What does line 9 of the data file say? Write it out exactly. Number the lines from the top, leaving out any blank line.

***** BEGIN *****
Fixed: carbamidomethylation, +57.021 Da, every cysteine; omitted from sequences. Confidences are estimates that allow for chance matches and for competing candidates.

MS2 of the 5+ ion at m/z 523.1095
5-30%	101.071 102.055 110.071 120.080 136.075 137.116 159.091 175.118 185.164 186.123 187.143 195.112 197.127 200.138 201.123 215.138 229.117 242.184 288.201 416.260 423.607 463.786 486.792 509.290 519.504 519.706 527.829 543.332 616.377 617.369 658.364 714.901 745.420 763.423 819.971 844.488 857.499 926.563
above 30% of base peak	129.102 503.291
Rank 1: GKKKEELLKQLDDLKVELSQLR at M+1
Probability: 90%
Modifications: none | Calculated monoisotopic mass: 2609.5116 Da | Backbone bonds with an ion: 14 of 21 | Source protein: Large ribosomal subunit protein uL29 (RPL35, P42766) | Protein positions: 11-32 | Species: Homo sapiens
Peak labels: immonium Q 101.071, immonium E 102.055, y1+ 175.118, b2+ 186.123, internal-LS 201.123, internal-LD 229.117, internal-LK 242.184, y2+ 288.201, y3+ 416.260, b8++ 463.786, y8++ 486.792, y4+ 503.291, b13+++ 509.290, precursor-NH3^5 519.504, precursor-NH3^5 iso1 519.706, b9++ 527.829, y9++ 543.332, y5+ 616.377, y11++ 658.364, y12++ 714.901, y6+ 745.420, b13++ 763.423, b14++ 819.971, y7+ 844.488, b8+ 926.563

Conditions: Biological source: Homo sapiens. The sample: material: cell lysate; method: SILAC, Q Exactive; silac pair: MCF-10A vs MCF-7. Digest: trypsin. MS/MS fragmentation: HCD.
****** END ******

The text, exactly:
Conditions: Biological source: Homo sapiens. The sample: material: cell lysate; method: SILAC, Q Exactive; silac pair: MCF-10A vs MCF-7. Digest: trypsin. MS/MS fragmentation: HCD.